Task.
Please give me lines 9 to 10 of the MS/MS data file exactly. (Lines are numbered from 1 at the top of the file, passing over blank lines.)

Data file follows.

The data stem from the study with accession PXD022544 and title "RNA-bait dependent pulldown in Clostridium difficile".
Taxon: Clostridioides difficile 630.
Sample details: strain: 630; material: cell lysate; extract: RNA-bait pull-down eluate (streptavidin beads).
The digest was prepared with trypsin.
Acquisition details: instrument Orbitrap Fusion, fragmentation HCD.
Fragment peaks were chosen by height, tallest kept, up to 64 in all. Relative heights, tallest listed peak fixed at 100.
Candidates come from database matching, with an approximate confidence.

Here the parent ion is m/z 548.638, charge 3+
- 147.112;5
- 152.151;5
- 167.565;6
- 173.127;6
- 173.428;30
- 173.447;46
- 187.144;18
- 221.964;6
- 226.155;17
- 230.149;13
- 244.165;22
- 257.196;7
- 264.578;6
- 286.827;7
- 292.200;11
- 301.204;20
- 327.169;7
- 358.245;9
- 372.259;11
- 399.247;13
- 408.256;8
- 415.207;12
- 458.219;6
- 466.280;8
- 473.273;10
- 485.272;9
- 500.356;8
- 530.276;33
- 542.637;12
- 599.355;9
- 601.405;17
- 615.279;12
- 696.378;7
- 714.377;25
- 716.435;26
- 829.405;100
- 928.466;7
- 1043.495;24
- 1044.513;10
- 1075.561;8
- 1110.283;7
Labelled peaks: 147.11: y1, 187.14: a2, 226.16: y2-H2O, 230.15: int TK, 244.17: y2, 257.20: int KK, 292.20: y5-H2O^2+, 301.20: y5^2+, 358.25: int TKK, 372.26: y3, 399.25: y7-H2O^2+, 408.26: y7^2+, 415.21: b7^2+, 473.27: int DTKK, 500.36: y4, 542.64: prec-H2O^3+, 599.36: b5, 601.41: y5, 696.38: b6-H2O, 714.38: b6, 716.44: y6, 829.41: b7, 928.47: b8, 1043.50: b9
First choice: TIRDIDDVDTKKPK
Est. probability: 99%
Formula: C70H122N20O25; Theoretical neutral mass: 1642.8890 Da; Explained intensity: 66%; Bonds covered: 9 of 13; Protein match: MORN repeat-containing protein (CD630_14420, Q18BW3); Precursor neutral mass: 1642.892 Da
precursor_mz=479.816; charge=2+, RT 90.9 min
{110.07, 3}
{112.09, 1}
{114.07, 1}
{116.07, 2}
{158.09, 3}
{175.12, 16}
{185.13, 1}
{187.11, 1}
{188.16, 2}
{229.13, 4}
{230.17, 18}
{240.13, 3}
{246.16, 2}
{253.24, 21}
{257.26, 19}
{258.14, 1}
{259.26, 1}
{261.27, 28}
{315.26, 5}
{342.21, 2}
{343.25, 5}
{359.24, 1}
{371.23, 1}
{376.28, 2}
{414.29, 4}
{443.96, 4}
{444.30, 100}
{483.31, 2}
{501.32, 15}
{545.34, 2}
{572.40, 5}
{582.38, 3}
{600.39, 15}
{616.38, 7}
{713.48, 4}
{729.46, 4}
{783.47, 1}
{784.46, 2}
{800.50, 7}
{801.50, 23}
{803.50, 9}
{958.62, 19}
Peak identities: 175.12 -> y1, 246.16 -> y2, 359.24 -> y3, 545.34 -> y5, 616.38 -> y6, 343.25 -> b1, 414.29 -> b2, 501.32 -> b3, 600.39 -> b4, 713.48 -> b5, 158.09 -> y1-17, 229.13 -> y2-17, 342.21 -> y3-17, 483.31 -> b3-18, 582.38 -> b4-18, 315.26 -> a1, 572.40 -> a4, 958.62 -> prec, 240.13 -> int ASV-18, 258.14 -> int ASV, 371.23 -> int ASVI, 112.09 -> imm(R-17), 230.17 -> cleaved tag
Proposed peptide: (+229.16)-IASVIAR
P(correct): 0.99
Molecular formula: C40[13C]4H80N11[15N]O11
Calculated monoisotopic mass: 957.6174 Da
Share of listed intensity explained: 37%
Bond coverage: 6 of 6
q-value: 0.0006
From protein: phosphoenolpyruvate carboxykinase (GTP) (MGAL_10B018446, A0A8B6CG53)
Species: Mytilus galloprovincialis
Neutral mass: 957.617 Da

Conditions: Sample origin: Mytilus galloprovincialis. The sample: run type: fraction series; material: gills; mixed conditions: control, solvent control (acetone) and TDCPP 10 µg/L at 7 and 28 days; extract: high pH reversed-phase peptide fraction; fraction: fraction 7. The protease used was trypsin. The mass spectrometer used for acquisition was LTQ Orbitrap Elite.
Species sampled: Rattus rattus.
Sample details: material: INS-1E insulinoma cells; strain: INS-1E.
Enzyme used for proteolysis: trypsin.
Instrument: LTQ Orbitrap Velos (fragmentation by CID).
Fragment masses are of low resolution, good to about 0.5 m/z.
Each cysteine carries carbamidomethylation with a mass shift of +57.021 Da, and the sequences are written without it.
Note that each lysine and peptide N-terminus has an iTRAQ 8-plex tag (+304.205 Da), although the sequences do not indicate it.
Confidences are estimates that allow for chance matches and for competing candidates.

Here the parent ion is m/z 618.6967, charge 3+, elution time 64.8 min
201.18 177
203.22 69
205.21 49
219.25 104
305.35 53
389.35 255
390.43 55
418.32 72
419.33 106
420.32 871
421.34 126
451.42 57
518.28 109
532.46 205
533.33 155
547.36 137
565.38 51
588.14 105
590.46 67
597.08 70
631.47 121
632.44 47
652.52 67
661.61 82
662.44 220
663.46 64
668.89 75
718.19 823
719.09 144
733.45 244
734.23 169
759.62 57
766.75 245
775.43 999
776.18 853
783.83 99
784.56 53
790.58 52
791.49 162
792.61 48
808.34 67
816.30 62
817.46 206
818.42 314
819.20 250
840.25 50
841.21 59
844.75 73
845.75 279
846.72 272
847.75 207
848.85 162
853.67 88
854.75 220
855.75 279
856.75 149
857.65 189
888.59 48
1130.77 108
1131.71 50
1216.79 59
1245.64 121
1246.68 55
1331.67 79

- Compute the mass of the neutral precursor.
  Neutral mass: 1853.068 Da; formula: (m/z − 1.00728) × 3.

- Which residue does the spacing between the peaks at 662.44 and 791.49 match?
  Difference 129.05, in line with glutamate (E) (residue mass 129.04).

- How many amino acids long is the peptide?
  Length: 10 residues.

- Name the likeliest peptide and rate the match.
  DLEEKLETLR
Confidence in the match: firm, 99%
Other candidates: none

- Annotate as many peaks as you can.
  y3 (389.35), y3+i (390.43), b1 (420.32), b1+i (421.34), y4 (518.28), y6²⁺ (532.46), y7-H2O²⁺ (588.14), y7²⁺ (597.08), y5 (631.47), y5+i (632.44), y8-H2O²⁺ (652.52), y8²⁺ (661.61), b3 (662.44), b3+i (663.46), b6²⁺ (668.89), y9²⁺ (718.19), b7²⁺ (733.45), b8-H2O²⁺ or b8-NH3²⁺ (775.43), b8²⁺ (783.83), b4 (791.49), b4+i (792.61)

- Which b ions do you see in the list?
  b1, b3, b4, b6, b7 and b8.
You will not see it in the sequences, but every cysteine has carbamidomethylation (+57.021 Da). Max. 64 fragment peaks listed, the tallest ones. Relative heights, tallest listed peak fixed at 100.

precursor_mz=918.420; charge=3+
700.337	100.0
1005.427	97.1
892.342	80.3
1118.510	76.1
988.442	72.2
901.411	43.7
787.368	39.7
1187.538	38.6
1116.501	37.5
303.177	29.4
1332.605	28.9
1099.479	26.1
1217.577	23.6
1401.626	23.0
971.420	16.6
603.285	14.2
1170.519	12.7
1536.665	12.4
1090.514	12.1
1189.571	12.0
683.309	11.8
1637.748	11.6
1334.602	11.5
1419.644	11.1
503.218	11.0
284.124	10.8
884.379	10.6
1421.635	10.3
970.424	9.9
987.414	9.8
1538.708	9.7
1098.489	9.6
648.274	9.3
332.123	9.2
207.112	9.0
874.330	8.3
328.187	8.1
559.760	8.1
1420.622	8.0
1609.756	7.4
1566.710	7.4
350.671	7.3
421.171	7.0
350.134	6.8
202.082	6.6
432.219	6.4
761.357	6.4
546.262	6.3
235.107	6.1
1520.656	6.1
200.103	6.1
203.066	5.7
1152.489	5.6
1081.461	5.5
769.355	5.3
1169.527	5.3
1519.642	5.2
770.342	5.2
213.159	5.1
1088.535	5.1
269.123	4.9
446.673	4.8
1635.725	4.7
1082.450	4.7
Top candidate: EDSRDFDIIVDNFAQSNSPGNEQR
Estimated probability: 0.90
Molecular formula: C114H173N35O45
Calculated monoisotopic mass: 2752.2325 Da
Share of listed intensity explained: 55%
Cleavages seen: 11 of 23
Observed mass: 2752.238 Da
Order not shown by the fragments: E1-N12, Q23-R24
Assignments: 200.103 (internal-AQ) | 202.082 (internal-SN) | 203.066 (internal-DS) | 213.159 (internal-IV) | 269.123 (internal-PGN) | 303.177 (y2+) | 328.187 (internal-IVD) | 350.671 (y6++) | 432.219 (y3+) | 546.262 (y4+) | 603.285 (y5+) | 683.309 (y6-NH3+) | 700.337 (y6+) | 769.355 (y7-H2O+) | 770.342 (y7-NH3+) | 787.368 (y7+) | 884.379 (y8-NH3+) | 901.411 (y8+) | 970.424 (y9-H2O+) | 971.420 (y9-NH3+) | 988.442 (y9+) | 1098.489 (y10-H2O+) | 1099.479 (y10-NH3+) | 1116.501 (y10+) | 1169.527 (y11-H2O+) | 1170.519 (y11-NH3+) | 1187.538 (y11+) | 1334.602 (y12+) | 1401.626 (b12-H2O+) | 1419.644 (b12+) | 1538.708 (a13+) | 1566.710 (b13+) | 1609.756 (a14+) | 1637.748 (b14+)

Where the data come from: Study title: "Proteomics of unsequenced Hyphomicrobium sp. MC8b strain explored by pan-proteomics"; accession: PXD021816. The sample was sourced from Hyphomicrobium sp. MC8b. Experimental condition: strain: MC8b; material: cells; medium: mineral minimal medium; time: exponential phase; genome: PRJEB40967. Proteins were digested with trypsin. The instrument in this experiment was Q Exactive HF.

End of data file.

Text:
- 147.112;5
- 152.151;5